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The new Nichigo G-Polymer material introduced by Soarus LLC (Arlington Heights, IL) brings together an interesting mix of properties typical of both crystalline and amorphous materials in a way that could help it see use in extruded film and injection molded applications as varied as packaging and household power fuel cell systems.

Matt Defosse

May 1, 2009

1 Min Read
Biodegradable plastic marries high gas barrier with water solubility

The material was first developed by Soarus’ parent company, Nippon Gohsei of Japan. It brings together biodegradability, water solubility at room temperature, and a gas barrier when dry said to be 200 times as strong as that of ethylene vinyl alcohol (EVOH). According to Soarus, it also offers processors a wide processing window.

The material is a high amorphous content vinyl alcohol whose crystallinity can be tailored even to the point of total amorphous character. It can be used in all extrusion processes, reports Soarus, but is said to be particularly suited for oriented film, transparent containers and injection molding. It can be coextruded with other materials, plastics as well as fibers, making possible the development of high-strength, flexible, antistatic, and hydrophilic functional products.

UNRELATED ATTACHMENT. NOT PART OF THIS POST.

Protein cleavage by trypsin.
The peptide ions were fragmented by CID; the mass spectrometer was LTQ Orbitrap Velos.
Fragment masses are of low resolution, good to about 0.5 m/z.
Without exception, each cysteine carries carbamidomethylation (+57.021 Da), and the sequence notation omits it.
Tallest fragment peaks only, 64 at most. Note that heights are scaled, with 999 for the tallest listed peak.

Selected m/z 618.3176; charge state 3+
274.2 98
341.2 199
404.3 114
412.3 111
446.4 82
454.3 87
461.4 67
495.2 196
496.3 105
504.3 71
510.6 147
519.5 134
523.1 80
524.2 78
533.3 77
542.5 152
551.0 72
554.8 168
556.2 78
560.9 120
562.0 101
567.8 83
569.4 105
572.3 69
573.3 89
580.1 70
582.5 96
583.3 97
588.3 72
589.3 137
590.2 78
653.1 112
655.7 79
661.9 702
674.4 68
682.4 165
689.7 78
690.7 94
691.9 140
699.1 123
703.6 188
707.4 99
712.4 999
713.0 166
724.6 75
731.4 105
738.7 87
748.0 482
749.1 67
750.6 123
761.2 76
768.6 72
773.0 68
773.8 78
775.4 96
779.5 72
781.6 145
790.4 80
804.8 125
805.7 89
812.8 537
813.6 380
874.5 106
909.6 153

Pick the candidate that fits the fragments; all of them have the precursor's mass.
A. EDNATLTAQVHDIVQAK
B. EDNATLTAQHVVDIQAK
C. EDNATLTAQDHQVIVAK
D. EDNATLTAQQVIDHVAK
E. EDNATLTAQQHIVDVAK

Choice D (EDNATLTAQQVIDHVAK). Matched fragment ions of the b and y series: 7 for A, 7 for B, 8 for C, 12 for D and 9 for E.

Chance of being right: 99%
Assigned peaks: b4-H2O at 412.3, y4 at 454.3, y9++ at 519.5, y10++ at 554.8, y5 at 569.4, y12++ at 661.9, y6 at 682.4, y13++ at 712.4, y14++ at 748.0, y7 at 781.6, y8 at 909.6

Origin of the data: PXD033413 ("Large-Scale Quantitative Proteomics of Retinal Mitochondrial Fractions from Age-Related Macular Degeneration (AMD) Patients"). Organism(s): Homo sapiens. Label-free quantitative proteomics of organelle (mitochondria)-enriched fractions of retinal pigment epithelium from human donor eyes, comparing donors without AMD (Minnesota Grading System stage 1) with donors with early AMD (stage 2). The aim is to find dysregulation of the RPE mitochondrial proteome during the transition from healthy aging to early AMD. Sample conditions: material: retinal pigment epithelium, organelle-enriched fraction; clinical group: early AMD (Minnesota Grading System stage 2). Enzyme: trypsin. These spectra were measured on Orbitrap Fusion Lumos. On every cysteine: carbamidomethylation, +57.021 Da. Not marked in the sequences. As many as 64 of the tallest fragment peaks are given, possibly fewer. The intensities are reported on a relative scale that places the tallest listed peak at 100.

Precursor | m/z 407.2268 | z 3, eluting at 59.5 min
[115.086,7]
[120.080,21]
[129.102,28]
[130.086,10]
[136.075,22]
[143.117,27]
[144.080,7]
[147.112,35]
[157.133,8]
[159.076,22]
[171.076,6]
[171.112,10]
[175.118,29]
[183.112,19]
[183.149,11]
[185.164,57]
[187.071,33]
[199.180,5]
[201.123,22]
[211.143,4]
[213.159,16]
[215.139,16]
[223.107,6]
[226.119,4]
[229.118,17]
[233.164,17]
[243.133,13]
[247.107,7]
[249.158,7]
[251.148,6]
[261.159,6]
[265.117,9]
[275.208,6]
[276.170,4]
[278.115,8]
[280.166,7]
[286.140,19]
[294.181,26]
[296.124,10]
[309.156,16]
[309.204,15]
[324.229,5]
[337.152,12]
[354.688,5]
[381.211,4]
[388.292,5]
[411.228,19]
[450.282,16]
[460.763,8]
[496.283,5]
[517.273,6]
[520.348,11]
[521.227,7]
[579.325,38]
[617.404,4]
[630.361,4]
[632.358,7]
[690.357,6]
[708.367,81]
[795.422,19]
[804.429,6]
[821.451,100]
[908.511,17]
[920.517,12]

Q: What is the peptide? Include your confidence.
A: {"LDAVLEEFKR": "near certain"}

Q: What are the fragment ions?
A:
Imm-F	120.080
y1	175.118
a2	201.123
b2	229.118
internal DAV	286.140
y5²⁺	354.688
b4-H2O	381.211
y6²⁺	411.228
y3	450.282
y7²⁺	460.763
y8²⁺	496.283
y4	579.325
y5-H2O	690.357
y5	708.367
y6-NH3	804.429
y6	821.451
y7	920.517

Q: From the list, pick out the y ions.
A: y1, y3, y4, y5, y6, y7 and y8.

As far as its water solubility, it dissolves rapidly in water, even cold water, with low foaming. Because it is biodegradable, it does not require an antifoaming agent.

Supply is from a semi-commercial facility at Nippon Gohsei’s plant in Kumamoto, Japan, with annual production of 300 tonnes in 2009. There are also commercial production facilities rated for 2000 tonnes/year capacity expected to be ready later this year at its Kumamoto and Mizushima plants, and the parent company already is considering adding production in the U.S. [email protected]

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